Australia divided in Aborigine footballer race row
by Anadolu Agency
Aug 05, 2015 - 12:00 am GMT+3
by Anadolu Agency
Aug 05, 2015 12:00 am
An indigenous footballer is at the heart of a nationwide racism furor after a campaign of unrelenting harassment that culminated last weekend in a torrent of abuse by fans of the opposing team. The Sydney Swans versus the West Coast Eagles game sparked a booing frenzy directed at Australian Football League (AFL) player Adam Goodes, whose Aboriginal mother was one of the Stolen Generations. ABC Grandstand commentator Gerard Whateley labelled the booing "a shameful moment in AFL history" and said he feared Goodes may be "booed into retirement." Goodes has triggered a storm of controversy by championing his indigenous background on and off the field.
In May he celebrated a goal with an Aboriginal war dance that featured a spear-throwing gesture and a war cry directed at the rival team's supporters. His actions sparked an unprecedented backlash - critics condemning the performance, labelling it violent, aggressive and confrontational. Goodes maintained it was a victory dance, denying it was retaliation for the merciless booing he'd been subjected to during a match the previous week. "It's an Indigenous Round and I'm proud to be Aboriginal," he told Channel Seven.
The debate has divided the country, many Australians insisting that their dislike of Goodes is about the man not the color of his skin. Legendary cricketer Shane Warne bought into it tweeting: "The public can boo or chant whoever's name they want! It's nothing to do with being racist." Australia's Race Discrimination Commissioner Tim Soutphommasane disagrees. "During the match last weekend spectators were ejected because they accompanied the booing with racial slurs and epithets directed at Adam Goodes," he told Anadolu Agency. On Sunday, former Australian of the Year Ita Buttrose - one of Australia's most distinguished media identities - expressed her unreserved support for Goodes and urged critics to show some understanding. "Try walking in Adam's boots for a couple of weeks," she told Anadolu Agency. "We have no idea what it's like to endure the discrimination that Adam and so many other indigenous Australians have [and have had] to suffer." Buttrose is adding her voice to the political, sporting, business, community and indigenous leaders who have weighed in behind the embattled veteran player - a star in the AFL, and also a former Australian of the Year.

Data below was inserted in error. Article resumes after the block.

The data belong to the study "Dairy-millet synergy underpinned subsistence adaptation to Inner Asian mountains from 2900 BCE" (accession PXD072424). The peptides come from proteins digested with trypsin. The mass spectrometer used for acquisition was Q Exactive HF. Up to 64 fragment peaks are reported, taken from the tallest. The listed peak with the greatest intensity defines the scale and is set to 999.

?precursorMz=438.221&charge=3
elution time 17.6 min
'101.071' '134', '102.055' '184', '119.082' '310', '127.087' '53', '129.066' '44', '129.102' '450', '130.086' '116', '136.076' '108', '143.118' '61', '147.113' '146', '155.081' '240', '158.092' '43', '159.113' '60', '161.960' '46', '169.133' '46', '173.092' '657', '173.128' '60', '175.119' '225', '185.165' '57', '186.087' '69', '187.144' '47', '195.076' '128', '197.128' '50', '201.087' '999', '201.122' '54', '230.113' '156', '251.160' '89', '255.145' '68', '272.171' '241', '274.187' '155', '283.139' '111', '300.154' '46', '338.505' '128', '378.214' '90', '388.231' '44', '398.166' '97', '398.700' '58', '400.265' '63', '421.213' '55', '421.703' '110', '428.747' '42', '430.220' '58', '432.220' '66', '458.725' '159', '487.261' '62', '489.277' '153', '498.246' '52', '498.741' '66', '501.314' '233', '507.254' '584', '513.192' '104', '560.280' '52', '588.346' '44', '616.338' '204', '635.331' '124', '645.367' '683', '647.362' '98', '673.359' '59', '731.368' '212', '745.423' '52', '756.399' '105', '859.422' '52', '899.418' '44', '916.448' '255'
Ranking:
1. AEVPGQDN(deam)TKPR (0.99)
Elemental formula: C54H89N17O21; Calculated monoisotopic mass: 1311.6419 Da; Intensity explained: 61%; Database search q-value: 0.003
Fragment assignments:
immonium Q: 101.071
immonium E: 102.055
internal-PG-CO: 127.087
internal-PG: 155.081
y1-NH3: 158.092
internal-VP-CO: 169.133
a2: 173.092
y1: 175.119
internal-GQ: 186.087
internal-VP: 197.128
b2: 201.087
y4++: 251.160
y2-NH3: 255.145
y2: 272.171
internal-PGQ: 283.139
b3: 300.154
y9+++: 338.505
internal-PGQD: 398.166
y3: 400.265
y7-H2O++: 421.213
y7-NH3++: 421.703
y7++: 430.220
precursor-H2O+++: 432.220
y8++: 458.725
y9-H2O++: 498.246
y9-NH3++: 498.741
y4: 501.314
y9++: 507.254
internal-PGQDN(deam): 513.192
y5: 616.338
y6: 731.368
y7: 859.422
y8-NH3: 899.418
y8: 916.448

Goodes' supporters include Prime Minister Tony Abbott, actor Hugh Jackman, billionaire James Packer and Sydney Premier Mike Baird and Melbourne Premier Daniel Andrews. Other well-known figures such as actors Cate Blanchett, Hugo Weaving, Richard Roxborough and Peter Phelps, and opposition leader Bill Shorten and Greens Immigration spokesperson Sarah Hanson-Young have signed on to a social media campaign #istandwithadam. There have also been widespread gestures of support for Goodes over the weekend across all Australia's sporting codes. Players wearing sporting Indigenous Round shirts, red, yellow and black arm bands to represent the Aboriginal flag and fans waving anti-racism messages from all sporting arenas demonstrated they were standing alongside Goodes. The round celebrates the contribution Indigenous footballers have made to the game.
Opponents have highlighted, however, that their dislike of the player is not just about recent behavior. They maintain it harks back to incidents in 2013 when, during the opening match of the AFL's annual Indigenous Round, Goodes challenged a 13-year-old girl who referred him to as "an ape." He was criticized for singling the girl out and embarrassing her. Goodes subsequently explained that he didn't realize her age but went on to argue that racist taunts shouldn't be ignored, regardless of who makes them. The girl later spoke to Goodes and wrote him a letter of apology, saying she wasn't aware that the word was racist.